What future for farming in Scotland's mountains?

Thursday, 3rd September 2015

Davy McCracken

Professor of Agricultural Ecology and Head of Hill & Mountain Research Centre at SRUC: Scotland's Rural College

More than 70 per cent of Scotland’s land area consists of hills and mountains or has vegetation with upland characteristics. Our mountains, moors, hills and heaths extend from near sea level in the north and west to the highest mountain tops across Scotland.

Farming in the uplands varies markedly from place to place. But whether tenanted farms on large estates or small crofts in the Scottish islands, all our upland farming systems have one thing in common – they are livestock based systems with each farm or croft being heavily dependent on the grazing of sheep and cattle on large areas of less productive moorland grazings.

Upland farmers today face many pressures, including difficulties in maintaining livestock productivity on such poor grazings, conflicts with native and reintroduced bird and mammal predators, and an increase in diseases associated with the increasingly wet climate.

Such pressures are important and need to be tackled effectively. But I also see three key wider issues which will be essential to address if our upland farming systems are to be sustainable into the future.

Fragile economic viability: The natural and semi-natural nature of the forage on which these upland farming systems depend puts constraints on the number of animals that can graze throughout the year. This need to graze extensively constrains the number of lambs and calves that can be produced for the market.

Hence upland farmers have historically relied on agricultural support policies for a major component of their income. But both market prices and agricultural support policies can, and do, change for the worse, leaving upland farmers very vulnerable to such changes.

There is increasing recognition that upland farming has a role to play in providing high quality, sustainable food while delivering wider benefits to society such as carbon sequestration, flood regulation and maintaining biodiversity.

But while payments for ecosystem services is increasingly seen as the way forward, such payment schemes are not being developed and put in place fast enough to help maintain the economic viability of the majority of upland farmers currently providing those services across Scotland.

Competition with other upland uses: Farming is certainly not the only land use in Scotland’s mountains. However, most of our current upland land management systems have three things in common:

They tend to concentrate on a single large-scale form of “production”, such as farming, forestry, game or nature conservation management.

 As a result, each enterprise is very vulnerable to external pressures and shocks, e.g. extreme weather events can kill livestock or damage trees; the large-scale production of sheep or sitka spruce leaves each system very vulnerable to any disease epidemic.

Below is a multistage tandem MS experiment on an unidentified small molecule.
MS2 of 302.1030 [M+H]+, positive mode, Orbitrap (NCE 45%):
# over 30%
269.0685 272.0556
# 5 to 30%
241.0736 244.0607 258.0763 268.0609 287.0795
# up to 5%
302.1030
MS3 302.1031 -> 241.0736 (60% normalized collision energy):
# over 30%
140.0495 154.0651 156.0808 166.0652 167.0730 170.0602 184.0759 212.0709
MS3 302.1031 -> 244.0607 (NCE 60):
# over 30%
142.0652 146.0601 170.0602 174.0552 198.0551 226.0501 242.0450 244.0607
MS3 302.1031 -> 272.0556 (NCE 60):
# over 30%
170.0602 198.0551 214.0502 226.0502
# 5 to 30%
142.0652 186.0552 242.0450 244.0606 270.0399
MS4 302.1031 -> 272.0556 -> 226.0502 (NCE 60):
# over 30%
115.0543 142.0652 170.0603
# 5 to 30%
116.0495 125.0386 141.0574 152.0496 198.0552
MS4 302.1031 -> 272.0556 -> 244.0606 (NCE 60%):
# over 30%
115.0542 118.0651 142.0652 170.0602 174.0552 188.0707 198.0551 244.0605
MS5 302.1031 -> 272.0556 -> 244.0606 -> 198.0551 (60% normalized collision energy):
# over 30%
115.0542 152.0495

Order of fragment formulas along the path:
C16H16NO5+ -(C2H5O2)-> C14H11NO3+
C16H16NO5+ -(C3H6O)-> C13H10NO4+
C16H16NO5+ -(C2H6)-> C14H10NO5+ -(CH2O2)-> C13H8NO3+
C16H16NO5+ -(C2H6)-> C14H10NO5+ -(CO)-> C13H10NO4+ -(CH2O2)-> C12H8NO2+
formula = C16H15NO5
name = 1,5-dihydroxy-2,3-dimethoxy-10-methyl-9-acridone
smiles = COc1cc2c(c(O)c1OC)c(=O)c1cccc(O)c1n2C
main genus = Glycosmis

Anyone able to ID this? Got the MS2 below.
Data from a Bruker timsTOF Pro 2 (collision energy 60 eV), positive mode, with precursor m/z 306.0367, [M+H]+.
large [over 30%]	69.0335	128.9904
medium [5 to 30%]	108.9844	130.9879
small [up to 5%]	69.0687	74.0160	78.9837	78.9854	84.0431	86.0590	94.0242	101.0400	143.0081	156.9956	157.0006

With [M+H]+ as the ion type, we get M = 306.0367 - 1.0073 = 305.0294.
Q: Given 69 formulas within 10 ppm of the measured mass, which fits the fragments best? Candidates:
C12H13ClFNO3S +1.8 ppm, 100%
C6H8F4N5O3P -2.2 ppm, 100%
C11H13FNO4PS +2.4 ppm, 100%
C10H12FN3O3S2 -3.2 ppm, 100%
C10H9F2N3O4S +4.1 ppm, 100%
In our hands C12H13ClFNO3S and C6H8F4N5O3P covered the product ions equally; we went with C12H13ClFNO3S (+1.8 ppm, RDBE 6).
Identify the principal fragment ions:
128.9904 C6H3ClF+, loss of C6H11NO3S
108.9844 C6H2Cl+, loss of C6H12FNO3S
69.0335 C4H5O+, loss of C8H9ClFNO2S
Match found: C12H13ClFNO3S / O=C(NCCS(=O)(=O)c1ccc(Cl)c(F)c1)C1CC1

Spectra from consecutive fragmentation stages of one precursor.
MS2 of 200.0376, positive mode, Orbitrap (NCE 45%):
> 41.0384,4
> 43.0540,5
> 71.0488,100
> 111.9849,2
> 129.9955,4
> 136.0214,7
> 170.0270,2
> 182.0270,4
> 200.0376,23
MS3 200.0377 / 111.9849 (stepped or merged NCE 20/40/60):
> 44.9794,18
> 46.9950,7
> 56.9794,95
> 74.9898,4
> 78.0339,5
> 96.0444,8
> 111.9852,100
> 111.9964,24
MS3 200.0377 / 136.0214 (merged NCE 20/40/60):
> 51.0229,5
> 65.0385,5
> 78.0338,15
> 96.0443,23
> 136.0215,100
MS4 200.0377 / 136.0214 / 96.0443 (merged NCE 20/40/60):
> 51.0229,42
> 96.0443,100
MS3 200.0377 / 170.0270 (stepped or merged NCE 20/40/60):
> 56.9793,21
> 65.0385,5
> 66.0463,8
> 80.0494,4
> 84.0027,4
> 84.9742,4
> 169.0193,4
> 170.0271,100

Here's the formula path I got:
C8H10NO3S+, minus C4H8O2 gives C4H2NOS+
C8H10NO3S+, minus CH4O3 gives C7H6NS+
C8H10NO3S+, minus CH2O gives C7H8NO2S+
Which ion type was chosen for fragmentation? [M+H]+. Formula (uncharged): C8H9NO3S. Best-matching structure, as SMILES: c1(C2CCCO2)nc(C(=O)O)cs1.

Those practising any one of these systems generally view the others as a “threat” to their way of life, with the result that the systems all tend to pull in opposite directions.

 At the time of writing, forestry is being highlighted as more economically viable than upland livestock farming. But simply replacing one large-scale form of production with another will not be any more sustainable in the long term. Nor will it provide the scale and range of ecosystem services that society is asking for from our uplands.

Rewilding good, farming bad: In my view, a large part of the current surge of interest in rewilding the Scottish and UK uplands stems from the magnitude of habitat and species loss associated with agricultural intensification in the lowlands. While I am also very concerned about biodiversity loss in the lowlands, it does seem rather perverse for all farming systems to be therefore tarred with the same ‘bad for the environment’ brush.

In particular, the ongoing rewilding debate contains little or no recognition that our High Nature Value upland farming systems not only already maintain many habitats and species considered to be of high nature conservation value, but also already deliver many of the wider ecological processes that are, incorrectly, seen as only being deliverable through rewilding.

This should not, however, be taken to suggest that current Scottish upland farming systems are perfect from both an agricultural and environmental point of view. Far from it.

Nevertheless, I am confident that farming will continue to play an important role in Scotland’s mountains. But I am also confident that the farming systems being practiced will need to change and that our future upland farming systems will involve greater integration with other land uses. This will not only help diversify the income sources on those farms but will also serve to increase their resilience to climatic and economic shocks.

Further reading

Heald A. 2015 We can now see the wood from the trees. The Scotsman, 17th June 2015 Read Online

Bignal, E.M. & McCracken, D.I. 2009 Herbivores in space: extensive grazing systems in Europe. British Wildlife Special Supplement: Naturalistic grazing and rewilding in Britain: perspectives from the past and future directions, 44-49 -Read Online

McCracken, D.I. 2015 Integration key for Scotland’s hill farms. The Scotsman, 14th May 2015 Read Online

McCracken, D.I. 2014 Uses and challenges abound outside cities. The Scotsman, 20th May 2014 Read Online

Skerratt, S., Atterton, J., Brodie, E., Carson, D., Heggie, R., McCracken, D., Thomson, S. & Woolvin, M. 2014 Rural Scotland in Focus 2014. Rural Policy Centre, Scotland's Rural College, Edinburgh. Read Online

Text based on article under consideration for publication in the Autumn 2015 issue of The Geographer within a special issue being prepared in advance of an international mountain conference being held in Perth in October 2015.